This piece is part of an ongoing series on the unsung women of history. Read more here.
Now that front-line combat in the U.S. military is open to women warriors, women can also win military distinctions like the Medal of Honor. But they’ll be following in the footsteps of a woman who did so over 150 years ago—Mary Edwards Walker, whose military career was as controversial as it was accomplished.
Walker was never interested in a conventional life. As early as her in the mid-19th-century childhood, she hated the restrictive clothing and equally prohibitive gender roles expected of girls. Luckily, her parents were “freethinkers”—radical abolitionists who supported gender equality and dress reform. Provided an education that far surpassed that given most of her female peers, Walker decided to become a doctor. At the time, her aspiration was almost unheard of. Though America already had its first woman doctor, most medical schools (and colleges) barred women.
She found a home at Syracuse Medical College, where she earned her medical degree in 1855. She became the second woman in the country to become a medical doctor and started private practice with her new husband, Albert Miller. She reportedly wore pants to their wedding, refused to vow to obey him and did not take his name, but the marriage was not happy and Walker fought for a divorce for a decade before it was granted.
When the Civil War broke out in 1860, she immediately applied to work with the Union Army as a surgeon. But despite having fewer than 100 licensed surgeons at the beginning of the war, the Army refused to hire her. She volunteered as a nurse instead, though she was barred from battlefield service. After years of nursing, she was finally given an appointment as a contract surgeon for the 52nd Ohio Infantry Regiment in 1863—a move that was regarded as “a medical monstrosity” by colleagues who objected to practicing medicine next to a woman.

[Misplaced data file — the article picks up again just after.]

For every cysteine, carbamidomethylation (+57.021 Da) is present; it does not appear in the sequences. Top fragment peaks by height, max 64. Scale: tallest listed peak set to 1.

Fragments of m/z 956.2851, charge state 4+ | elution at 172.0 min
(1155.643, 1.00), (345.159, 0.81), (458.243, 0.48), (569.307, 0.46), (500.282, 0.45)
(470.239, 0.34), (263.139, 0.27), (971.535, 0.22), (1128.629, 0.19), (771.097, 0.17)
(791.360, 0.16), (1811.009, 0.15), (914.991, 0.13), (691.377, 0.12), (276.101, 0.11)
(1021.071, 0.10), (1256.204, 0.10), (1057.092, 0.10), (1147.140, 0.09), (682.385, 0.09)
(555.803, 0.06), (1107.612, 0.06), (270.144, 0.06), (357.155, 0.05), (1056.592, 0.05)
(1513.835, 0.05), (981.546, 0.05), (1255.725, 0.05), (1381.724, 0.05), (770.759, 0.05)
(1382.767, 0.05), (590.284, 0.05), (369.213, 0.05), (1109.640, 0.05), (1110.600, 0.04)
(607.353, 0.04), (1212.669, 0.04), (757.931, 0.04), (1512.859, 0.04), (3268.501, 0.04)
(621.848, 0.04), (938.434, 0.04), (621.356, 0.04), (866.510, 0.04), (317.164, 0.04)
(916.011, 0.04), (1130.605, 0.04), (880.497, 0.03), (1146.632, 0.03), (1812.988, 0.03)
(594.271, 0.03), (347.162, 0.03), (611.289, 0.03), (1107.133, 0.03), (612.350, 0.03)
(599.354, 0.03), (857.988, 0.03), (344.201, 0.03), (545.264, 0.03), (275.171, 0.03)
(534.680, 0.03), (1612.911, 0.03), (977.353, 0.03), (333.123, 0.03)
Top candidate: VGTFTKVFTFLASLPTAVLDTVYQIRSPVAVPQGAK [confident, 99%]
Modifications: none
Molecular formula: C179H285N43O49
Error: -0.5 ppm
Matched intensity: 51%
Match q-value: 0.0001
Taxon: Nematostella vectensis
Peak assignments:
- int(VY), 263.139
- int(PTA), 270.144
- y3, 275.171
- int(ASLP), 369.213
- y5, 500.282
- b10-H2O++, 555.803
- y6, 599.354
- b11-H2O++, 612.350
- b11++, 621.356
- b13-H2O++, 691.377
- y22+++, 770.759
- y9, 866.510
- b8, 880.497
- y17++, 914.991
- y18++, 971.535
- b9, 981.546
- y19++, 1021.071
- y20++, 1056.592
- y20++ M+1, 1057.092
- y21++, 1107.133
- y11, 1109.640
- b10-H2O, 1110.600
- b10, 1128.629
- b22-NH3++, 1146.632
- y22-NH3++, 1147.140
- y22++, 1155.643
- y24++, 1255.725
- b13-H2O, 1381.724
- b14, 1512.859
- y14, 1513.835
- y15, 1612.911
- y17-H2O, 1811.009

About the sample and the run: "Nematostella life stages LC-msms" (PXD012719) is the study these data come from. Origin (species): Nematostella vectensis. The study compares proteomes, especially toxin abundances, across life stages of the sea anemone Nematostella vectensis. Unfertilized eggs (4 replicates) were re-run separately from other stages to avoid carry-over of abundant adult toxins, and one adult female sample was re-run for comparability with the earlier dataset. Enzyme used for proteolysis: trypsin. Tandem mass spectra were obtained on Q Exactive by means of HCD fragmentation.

Walker knew she was meant for the battlefield, and her service there did not disappoint. She took to her work clothed as a man and unafraid to cross enemy lines (a willingness that resulted in claims by Confederates who saw her that she was working as a spy, not just a doctor, for the Union). Confederate soldiers became familiar with the sight of this unconventional woman, whom one described as “a thing that nothing but the debased and depraved Yankee nation could produce…She was not good looking, and of course had tongue enough for a regiment of men.” Union soldiers didn’t like her much, either—her philosophy that amputations should be avoided whenever possible was incompatible with prevailing Army practices, and multiple colleagues requested that she be removed from her post.
Eventually, they got their wish—but not because she was kicked out of the Army. Rather, Walker was captured by Confederate troops and imprisoned at Castle Thunder, a Richmond prison known for its brutality. Richmond papers reported the new prisoner’s arrival, describing her odd dress and her defiant words. “We must not omit to add that she is ugly and skinny,” wrote one reporter, “and apparently above thirty years of age.”
Walker spent her time in prison writing furious letters to whomever would listen. The maltreatment and starvation she encountered at Castle Thunder would haunt her for the rest of her life, but when she was released via prisoner exchange months later, she went back to petitioning the Army to make her a commissioned medical officer. Those petitions were denied, but in 1865 her service was recognized by President Johnson, who made her the first female Medal of Honor recipient.
Not everyone was happy about Walker winning the nation’s highest military honor. In 1917, Walker’s name was stricken from the Medal of Honor roll along with approximately 910 other recipients (among them Buffalo Bill) who were technically civilians during the Civil War.
Walker refused to send her medal back and wore it daily for the rest of her life, reportedly telling the government that “you will receive it over my dead body.” Unfortunately, Walker was dead by the time her medal was reinstated in 1977—but her legacy lives on, as she remains the only female recipient of the honor.